As Rumors Spread, More Cubans Try To Reach The U.S. By Sea : Parallels The Coast Guard has seen a spike in the number of Cubans trying to sail to Florida. The cause, it says, is a false rumor that the U.S. will soon change its policy toward Cubans who reach U.S. shores.
NPR logo

As Rumors Spread, More Cubans Try To Reach The U.S. By Sea

  • Download
  • <iframe src="https://www.npr.org/player/embed/376094930/376174854" width="100%" height="290" frameborder="0" scrolling="no" title="NPR embedded audio player">
  • Transcript
As Rumors Spread, More Cubans Try To Reach The U.S. By Sea

As Rumors Spread, More Cubans Try To Reach The U.S. By Sea

  • Download
  • <iframe src="https://www.npr.org/player/embed/376094930/376174854" width="100%" height="290" frameborder="0" scrolling="no" title="NPR embedded audio player">
  • Transcript

MELISSA BLOCK, HOST:

A top State Department official will tell to Havana later this month for talks on normalizing relations between the U.S. and Cuba. One of the main topics will be migration. Since President Obama's dual-announcement with Cuban President Raul Castro last month, there's been a spike in the number of Cubans leaving the country on rafts and boats. NPR's Greg Allen reports on what the Coast Guard has been seeing in Florida.

GREG ALLEN, BYLINE: Rear Admiral Jake Korn is commander of the 7th Coast Guard District in Miami. He says in December, 481 Cubans attempted to reach the U.S. on rafts and boats. That's double the amount seen in December of last year.

REAR ADMIRAL JAKE KORN: It's a pretty uptick. And most of that has occurred since the 17, since the president and Raul Castro's announcement.

ALLEN: Korn says the surge in rafters wasn't unexpected. Any time there's a real or perceived shift in policy between the U.S. and Cuba, he says people take to the seas. The latest wave of migrants, Korn says, are attempting the journey in makeshift vessels.

KORN: Literally taped together Styrofoam pieces or pieces of wood. It's essentially flotsam, and there's lots of people in some of these vessels. Sometimes they'll have a makeshift mast and a sail. And we've had some deaths this year, and we know that not all these people make it.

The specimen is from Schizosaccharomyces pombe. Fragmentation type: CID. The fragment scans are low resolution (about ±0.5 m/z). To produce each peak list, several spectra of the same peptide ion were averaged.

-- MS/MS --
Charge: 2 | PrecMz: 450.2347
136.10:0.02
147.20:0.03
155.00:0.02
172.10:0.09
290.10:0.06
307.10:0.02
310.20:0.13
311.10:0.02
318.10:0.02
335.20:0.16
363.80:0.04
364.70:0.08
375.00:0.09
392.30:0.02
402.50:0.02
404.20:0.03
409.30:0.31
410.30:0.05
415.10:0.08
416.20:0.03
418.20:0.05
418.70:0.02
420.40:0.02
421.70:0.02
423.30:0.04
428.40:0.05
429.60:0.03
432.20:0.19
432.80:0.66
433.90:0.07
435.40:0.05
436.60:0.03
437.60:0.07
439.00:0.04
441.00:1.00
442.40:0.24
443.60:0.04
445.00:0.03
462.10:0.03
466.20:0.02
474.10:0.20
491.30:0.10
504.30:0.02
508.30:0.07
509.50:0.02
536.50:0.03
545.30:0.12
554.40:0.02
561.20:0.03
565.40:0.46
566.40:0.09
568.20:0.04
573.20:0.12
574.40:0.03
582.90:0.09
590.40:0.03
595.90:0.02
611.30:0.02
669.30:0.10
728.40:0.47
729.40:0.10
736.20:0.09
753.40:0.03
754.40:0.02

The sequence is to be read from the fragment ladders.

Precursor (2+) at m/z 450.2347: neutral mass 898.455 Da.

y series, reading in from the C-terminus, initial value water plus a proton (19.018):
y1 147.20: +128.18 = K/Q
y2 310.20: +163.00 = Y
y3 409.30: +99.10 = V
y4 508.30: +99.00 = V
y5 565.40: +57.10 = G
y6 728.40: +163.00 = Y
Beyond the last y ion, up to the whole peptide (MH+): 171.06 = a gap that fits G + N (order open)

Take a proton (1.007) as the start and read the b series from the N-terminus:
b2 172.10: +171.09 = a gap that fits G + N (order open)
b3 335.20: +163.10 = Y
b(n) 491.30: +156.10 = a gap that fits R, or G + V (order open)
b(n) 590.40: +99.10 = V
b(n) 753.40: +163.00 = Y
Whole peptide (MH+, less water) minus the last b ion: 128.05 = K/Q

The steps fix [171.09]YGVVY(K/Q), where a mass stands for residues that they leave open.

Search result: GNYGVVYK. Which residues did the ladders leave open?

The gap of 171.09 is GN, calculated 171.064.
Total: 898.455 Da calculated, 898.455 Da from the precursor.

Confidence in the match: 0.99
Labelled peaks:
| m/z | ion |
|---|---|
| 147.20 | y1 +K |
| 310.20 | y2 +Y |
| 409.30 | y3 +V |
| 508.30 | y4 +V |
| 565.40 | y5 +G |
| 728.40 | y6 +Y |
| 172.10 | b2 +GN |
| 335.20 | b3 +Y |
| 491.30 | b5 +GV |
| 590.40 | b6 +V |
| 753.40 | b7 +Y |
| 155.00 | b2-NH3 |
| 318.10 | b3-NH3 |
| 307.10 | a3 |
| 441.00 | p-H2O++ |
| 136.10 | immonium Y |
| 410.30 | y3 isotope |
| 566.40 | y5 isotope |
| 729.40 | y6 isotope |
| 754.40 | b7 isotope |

ALLEN: It's just a short trip of just a hundred miles or more but, on a raft, it can take several days or weeks. In Miami, Ramon Saul Sanchez often knows about Cuban rafters before the Coast Guard.

RAMON SAUL SANCHEZ: I get calls 24 hours a day, seven days a week, many times mothers are crying on the phone saying my son, my daughter left Cuba. I don't know how. I don't know when.

(SOUNDBITE OF RADIO SHOW)

(Speaking Spanish)

ALLEN: Sanchez hosts a nightly radio program in Miami and heads an anti-Castro group, the Democracy Movement. He says the sudden upsurge in rafters is because of a rumor that's sweeping Cuba.

SANCHEZ: That on the 15 of January there will be this new change in immigration laws here that will affect the Cuban Adjustment Act. So that deadline has prompted people to leave Cuba in whatever ways they can.

ALLEN: It's a rumor that's unfounded. The Cuban Adjustment Act allows Cubans who arrive here to remain in the U.S. as permanent residents. It's a law that can only be changed by Congress, and no congressional action is imminent. The Coast Guard sent out a release this week stating that fact, hoping to get the message to Cubans that, despite the president's announcement, immigration policies remain unchanged. Even with the upsurge, the Coast Guard intercepts the vast majority of Cuban rafters, over 80 percent, according to Tim Cronin, deputy chief of law enforcement for the Coast Guard in Miami. It's a dangerous journey, with a low chance for success, but one, Cronin says, some Cubans make time and time again.

TIM CRONIN: It's not uncommon for a Coast Guard cutter to embark somebody that they've seen before. And it's not uncommon for the migrants to indicate that this is their fifth or sixth time and they're going to try again.

ALLEN: With talks on normalizing relations set to begin between the U.S. and Cuba, Coast Guard officials say they're on alert for more rumors and anything that could lead to an exodus of rafters from the island. Greg Allen, NPR News, Miami.

Copyright © 2015 NPR. All rights reserved. Visit our website terms of use and permissions pages at www.npr.org for further information.

NPR transcripts are created on a rush deadline by Verb8tm, Inc., an NPR contractor, and produced using a proprietary transcription process developed with NPR. This text may not be in its final form and may be updated or revised in the future. Accuracy and availability may vary. The authoritative record of NPR’s programming is the audio record.

About